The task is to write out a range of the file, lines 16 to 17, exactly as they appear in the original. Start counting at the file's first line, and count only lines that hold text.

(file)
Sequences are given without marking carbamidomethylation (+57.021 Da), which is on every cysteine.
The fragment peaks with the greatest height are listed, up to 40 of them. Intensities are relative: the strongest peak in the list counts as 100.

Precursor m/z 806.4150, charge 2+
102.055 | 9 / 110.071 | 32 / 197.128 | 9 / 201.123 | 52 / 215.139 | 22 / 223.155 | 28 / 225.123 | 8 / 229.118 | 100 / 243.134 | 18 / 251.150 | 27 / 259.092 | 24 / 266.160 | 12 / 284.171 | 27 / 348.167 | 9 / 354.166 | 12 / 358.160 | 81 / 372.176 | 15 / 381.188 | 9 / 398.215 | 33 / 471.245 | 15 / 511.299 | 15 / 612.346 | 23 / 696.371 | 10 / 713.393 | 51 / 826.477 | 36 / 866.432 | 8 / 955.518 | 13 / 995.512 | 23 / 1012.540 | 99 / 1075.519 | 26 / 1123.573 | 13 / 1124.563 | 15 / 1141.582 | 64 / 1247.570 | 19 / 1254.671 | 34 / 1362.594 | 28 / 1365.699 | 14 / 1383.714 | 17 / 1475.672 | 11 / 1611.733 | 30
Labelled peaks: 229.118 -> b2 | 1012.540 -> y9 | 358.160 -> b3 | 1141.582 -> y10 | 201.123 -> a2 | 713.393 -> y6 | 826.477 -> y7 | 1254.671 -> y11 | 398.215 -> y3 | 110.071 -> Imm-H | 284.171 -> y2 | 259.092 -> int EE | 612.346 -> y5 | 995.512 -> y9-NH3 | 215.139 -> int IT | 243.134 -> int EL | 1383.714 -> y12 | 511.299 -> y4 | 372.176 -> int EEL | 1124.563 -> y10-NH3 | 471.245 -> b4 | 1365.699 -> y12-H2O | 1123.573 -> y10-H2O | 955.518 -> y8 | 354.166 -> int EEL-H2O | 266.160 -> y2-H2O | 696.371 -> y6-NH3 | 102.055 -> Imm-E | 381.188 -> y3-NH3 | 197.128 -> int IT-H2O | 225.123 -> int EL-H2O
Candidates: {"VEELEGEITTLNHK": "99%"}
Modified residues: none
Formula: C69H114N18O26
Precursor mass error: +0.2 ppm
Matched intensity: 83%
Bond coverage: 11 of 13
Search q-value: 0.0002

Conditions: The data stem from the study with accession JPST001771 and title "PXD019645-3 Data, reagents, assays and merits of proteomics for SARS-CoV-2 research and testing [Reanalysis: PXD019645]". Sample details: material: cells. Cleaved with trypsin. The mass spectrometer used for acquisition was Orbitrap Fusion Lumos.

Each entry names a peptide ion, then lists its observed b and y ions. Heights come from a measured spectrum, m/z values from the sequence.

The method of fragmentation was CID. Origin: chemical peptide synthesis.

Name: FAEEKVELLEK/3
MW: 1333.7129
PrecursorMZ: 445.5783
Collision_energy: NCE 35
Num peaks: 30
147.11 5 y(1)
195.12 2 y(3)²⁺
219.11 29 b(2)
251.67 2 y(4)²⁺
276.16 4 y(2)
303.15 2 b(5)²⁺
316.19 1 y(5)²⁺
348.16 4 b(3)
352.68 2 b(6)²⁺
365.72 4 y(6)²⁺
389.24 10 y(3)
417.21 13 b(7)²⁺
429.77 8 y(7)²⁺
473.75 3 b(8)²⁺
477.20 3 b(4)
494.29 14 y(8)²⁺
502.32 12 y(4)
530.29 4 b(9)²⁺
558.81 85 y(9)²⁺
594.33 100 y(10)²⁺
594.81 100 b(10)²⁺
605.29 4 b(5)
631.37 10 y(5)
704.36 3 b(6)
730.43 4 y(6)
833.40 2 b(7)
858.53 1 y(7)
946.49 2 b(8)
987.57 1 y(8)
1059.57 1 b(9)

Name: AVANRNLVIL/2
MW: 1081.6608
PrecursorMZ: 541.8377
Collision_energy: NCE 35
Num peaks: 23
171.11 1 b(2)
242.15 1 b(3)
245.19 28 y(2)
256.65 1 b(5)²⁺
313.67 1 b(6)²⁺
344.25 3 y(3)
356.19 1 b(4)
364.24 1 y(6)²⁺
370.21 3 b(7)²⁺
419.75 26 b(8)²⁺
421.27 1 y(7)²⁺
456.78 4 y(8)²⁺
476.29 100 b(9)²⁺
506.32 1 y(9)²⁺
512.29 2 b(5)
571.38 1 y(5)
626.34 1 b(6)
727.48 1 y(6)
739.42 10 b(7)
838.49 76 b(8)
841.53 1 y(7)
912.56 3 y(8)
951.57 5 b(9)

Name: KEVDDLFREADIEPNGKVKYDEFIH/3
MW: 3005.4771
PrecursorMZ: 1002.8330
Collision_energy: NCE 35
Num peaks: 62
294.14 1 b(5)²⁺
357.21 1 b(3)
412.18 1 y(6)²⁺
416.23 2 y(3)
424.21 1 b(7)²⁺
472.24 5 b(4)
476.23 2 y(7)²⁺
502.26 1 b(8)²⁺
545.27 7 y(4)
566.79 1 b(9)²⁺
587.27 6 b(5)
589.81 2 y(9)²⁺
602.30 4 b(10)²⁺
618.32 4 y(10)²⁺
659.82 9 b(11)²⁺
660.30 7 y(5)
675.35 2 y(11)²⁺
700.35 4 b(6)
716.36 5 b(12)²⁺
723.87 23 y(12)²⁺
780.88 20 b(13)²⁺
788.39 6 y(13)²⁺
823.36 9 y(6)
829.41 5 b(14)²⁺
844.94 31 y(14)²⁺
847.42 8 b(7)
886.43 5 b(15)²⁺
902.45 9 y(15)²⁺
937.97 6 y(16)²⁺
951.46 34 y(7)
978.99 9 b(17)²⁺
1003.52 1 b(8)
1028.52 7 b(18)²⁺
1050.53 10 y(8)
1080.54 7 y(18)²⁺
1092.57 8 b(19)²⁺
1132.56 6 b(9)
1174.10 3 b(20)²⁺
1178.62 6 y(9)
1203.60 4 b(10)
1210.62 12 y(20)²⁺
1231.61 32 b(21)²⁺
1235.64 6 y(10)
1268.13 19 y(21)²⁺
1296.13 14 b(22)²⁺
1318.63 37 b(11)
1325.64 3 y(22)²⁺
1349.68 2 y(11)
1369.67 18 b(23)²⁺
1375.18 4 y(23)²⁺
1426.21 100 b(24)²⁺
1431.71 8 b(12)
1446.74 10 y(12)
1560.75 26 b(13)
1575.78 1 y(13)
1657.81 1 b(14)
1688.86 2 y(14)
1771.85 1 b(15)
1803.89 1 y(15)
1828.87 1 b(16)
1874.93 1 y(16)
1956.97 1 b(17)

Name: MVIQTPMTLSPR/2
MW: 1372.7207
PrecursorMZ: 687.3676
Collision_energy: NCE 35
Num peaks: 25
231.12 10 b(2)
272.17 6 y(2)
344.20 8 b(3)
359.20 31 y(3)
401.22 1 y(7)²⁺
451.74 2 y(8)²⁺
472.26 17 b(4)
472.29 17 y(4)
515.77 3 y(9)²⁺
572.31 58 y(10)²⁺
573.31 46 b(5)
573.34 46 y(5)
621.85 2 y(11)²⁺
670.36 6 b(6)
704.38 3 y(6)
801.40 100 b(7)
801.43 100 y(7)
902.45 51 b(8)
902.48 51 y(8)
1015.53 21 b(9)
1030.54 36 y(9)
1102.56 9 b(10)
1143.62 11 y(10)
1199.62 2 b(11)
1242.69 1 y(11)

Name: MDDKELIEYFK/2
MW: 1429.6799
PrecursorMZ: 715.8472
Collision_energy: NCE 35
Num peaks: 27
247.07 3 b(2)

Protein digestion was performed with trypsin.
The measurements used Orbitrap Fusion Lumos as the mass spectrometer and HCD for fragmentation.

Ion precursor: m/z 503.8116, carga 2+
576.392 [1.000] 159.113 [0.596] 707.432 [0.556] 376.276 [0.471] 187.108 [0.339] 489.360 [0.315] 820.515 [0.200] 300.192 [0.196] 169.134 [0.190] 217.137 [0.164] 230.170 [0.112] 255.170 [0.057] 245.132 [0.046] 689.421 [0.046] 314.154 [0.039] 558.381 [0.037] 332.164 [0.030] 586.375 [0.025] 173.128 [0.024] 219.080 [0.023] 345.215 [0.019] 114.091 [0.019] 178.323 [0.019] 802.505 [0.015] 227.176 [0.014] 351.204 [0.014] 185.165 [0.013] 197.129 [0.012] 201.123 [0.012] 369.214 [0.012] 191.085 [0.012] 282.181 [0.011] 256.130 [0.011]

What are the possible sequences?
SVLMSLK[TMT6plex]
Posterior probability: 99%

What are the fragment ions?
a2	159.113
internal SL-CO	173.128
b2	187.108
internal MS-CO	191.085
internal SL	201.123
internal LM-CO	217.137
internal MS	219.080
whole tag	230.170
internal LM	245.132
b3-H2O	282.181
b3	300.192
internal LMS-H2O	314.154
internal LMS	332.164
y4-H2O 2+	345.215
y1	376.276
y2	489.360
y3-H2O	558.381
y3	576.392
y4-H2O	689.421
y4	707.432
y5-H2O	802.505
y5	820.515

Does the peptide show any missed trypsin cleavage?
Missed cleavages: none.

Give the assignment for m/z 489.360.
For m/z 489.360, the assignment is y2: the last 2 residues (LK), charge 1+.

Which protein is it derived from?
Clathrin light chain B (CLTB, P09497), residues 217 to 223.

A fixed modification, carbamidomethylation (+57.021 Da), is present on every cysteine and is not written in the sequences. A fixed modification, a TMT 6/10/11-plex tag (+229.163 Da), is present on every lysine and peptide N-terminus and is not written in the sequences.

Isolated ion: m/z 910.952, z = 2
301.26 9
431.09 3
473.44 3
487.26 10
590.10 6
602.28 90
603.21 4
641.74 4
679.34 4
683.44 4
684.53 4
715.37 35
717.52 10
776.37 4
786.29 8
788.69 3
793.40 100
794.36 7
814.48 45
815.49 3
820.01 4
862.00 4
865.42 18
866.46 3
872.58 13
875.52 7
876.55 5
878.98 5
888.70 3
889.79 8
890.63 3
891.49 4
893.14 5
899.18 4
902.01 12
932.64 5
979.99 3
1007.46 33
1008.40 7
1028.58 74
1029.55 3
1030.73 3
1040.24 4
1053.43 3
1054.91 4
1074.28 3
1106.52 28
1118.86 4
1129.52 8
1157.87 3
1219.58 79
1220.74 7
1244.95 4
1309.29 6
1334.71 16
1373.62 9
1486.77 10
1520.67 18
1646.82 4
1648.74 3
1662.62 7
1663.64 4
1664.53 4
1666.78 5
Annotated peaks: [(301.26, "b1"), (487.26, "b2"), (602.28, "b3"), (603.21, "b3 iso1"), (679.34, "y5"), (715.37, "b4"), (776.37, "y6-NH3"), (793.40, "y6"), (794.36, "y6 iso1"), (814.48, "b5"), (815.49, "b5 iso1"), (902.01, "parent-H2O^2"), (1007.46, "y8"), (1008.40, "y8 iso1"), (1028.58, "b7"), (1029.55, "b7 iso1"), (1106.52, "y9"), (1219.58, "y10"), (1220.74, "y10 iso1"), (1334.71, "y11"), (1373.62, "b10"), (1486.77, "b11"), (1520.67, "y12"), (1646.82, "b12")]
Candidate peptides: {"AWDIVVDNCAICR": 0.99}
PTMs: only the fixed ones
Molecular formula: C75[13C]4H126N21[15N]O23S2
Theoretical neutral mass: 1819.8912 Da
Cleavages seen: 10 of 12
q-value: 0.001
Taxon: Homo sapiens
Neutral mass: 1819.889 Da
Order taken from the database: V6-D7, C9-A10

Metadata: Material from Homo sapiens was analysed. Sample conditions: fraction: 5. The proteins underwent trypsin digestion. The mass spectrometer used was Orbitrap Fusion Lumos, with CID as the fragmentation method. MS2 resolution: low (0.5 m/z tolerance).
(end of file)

Name: FAEEKVELLEK/3
MW: 1333.7129